Focus on Detention

by Larry Tate on January 25, 2009

The Obama administration has made a rather disturbing discovery about Guantanamo Bay. The Washington Post writes today that there are “no comprehensive case files” on the remaining 245 detainees. Instead, they discovered

that information on individual prisoners is “scattered throughout the executive branch,” a senior administration official said. The executive order Obama signed Thursday orders the prison closed within one year, and a Cabinet-level panel named to review each case separately will have to spend its initial weeks and perhaps months scouring the corners of the federal government in search of relevant material.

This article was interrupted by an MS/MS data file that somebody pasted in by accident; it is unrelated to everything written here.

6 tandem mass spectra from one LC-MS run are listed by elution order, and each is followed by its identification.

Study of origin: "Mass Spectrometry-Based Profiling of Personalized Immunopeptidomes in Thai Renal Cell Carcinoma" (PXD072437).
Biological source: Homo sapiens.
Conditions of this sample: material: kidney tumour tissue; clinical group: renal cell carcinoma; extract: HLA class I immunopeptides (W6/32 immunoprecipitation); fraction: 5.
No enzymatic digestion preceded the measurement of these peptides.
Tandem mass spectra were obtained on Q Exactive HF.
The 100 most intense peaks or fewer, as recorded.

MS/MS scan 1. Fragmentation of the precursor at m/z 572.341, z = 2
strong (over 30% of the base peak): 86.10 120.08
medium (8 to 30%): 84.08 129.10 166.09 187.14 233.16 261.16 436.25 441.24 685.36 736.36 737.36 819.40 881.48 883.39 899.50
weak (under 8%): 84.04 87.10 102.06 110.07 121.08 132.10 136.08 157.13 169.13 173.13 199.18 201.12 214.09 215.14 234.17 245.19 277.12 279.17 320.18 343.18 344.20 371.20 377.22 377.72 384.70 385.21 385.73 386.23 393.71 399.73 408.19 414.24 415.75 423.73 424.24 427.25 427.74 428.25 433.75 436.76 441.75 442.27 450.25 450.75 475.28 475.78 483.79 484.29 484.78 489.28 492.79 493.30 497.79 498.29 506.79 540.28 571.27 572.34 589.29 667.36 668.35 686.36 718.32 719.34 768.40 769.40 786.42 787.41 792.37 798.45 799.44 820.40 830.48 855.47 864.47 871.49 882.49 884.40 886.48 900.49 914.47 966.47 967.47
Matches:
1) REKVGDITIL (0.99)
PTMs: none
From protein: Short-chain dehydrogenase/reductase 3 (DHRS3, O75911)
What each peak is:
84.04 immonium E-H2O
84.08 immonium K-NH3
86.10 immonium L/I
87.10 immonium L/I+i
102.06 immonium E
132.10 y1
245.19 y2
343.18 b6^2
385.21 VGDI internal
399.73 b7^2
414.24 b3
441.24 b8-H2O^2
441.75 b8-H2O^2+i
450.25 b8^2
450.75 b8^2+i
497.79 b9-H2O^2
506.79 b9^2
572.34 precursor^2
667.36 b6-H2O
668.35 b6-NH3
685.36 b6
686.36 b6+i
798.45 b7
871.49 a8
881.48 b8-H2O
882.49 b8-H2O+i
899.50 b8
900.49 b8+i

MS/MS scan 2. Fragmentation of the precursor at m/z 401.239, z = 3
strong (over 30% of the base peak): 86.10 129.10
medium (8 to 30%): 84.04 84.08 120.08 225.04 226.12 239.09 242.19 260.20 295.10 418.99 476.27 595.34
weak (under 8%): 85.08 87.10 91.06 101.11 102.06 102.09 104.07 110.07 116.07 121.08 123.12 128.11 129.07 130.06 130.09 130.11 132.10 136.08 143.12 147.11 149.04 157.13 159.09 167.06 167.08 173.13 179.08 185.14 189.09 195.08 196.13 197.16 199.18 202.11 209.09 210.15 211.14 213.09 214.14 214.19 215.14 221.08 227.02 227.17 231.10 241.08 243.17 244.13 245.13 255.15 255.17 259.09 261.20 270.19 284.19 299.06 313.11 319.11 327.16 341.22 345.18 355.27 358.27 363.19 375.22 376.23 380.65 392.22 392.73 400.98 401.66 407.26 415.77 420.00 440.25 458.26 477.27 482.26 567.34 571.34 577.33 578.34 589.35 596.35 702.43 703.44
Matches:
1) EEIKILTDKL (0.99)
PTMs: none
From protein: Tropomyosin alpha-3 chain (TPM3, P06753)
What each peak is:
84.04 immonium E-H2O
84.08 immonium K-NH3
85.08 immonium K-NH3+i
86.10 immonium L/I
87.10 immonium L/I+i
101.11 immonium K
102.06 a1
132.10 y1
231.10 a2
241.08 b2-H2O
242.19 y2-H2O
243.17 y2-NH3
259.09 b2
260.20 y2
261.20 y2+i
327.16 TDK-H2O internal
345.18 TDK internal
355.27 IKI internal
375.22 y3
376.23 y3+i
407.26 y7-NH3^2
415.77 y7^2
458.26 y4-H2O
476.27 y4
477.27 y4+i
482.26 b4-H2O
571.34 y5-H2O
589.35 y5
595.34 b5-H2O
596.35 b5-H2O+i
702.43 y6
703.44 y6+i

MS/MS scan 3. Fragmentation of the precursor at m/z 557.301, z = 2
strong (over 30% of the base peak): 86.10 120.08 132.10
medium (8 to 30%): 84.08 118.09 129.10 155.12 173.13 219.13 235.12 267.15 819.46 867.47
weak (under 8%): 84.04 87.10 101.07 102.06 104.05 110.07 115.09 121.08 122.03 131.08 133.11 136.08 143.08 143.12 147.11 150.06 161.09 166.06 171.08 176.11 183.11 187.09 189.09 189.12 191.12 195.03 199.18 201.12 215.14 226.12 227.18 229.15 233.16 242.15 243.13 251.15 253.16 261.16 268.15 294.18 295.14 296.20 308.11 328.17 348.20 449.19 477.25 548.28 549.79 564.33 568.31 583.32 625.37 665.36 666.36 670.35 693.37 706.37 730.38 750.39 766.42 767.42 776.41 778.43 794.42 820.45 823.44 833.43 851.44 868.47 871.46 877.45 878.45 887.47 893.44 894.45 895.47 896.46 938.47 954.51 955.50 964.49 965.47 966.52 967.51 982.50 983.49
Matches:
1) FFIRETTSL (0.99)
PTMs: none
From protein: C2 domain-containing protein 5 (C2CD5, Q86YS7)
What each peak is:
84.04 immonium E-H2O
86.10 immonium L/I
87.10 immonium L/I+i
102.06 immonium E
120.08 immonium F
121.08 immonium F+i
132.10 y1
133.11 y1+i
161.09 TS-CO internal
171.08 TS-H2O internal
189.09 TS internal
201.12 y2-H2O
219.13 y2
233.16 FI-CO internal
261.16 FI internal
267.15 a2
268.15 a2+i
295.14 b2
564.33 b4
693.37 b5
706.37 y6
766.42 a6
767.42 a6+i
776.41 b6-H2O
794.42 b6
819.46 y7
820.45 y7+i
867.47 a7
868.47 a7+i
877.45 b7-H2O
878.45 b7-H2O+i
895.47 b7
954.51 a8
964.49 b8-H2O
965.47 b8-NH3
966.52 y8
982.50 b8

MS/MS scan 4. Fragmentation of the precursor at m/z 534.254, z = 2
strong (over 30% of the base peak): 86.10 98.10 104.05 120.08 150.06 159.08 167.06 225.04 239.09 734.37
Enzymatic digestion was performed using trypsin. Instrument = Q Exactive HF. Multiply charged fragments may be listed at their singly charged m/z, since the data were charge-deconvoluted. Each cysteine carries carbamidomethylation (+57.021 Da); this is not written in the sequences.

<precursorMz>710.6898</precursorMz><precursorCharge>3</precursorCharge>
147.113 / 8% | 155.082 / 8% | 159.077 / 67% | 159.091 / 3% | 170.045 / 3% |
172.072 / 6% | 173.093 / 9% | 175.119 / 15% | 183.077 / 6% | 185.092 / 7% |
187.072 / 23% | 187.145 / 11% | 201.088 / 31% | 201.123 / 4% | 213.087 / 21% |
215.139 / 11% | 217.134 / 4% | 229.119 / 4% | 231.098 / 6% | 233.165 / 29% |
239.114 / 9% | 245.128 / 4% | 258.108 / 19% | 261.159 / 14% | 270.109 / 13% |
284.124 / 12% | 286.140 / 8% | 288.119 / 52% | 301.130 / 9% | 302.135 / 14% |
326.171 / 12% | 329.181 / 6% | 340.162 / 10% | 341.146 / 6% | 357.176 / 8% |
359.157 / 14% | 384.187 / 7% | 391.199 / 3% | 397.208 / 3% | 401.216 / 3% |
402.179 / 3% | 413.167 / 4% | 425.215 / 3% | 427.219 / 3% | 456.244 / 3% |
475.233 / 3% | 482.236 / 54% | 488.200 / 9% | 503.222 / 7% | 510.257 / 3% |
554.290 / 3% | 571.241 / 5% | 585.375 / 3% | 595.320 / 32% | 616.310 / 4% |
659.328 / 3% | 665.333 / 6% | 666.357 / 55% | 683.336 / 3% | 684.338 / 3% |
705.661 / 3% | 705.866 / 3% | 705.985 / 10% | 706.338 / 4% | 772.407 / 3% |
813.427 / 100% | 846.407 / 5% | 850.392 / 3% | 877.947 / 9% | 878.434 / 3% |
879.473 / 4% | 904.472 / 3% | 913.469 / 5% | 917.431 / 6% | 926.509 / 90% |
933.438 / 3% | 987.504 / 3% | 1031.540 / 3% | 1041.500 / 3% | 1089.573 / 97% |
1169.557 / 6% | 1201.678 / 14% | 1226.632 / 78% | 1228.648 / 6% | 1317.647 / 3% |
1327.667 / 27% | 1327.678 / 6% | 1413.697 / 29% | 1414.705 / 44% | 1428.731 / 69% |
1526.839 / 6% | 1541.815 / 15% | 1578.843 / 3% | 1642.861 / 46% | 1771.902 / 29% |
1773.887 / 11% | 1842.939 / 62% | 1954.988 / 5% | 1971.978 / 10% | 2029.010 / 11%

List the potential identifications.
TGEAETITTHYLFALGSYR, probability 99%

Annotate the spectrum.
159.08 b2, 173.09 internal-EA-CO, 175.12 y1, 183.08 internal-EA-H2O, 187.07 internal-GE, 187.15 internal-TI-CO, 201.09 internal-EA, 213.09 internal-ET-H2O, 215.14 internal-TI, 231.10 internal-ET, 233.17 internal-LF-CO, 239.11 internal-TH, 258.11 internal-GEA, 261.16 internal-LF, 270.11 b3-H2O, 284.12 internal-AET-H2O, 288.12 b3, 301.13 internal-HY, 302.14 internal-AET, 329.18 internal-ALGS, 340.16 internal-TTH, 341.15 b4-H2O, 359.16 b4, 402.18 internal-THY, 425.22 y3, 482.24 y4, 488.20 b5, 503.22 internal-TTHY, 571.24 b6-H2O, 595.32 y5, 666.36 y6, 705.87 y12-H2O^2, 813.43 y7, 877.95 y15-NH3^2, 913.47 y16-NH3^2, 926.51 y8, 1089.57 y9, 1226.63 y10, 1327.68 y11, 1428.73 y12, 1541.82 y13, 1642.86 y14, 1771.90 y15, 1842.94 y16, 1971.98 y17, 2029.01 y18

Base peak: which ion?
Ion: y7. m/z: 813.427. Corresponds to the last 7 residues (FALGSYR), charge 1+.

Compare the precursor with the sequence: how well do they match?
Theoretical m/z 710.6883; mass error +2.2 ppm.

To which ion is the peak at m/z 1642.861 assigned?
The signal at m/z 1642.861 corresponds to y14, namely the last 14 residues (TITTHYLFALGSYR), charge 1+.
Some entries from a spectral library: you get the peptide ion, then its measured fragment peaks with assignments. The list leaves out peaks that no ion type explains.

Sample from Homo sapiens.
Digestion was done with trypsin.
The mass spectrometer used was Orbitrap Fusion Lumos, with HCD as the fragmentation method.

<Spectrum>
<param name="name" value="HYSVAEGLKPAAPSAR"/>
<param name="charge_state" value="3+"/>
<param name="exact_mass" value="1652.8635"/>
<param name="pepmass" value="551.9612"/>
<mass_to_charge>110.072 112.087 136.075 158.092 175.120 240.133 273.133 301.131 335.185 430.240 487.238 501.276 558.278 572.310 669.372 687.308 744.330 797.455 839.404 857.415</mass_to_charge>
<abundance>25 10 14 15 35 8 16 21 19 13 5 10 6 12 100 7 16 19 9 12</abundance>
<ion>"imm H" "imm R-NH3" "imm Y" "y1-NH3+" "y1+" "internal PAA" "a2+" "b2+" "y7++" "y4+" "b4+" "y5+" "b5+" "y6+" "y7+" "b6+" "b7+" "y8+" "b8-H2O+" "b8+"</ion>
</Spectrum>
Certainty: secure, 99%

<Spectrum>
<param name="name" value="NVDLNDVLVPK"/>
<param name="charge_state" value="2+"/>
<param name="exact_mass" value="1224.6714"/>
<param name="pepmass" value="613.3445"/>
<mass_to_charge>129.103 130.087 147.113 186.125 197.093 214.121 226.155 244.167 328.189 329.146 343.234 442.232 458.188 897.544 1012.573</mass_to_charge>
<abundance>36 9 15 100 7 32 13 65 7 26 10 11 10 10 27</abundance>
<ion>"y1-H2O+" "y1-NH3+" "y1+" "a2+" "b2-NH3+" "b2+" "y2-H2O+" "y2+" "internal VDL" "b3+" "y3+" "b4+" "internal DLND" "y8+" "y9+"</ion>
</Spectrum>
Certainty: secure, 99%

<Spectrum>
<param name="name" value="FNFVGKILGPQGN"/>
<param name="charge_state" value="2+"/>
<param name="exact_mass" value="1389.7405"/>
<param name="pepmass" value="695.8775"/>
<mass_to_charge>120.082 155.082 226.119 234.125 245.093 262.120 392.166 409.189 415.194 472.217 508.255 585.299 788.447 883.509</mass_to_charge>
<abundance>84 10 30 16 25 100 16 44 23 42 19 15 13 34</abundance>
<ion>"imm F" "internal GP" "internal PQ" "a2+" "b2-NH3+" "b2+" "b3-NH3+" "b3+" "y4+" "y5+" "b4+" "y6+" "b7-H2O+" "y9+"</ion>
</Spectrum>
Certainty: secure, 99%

Several former Bush administration officials agreed that the files are incomplete and that no single government entity was charged with pulling together all the facts and the range of options for each prisoner. They said that the CIA and other intelligence agencies were reluctant to share information, and that the Bush administration’s focus on detention and interrogation made preparation of viable prosecutions a far lower priority.

Go back and read that last paragraph again.

For the past 6 years the Bush administration has focused all its efforts on detention and interrogation. If there is a more succinct definition of “kafkaesque” I don’t know of it.

Evidence? Rule of law? Legal procedure? Prosecution? Sorry, can’t be bothered — too busy detainin’ and interrogatin’.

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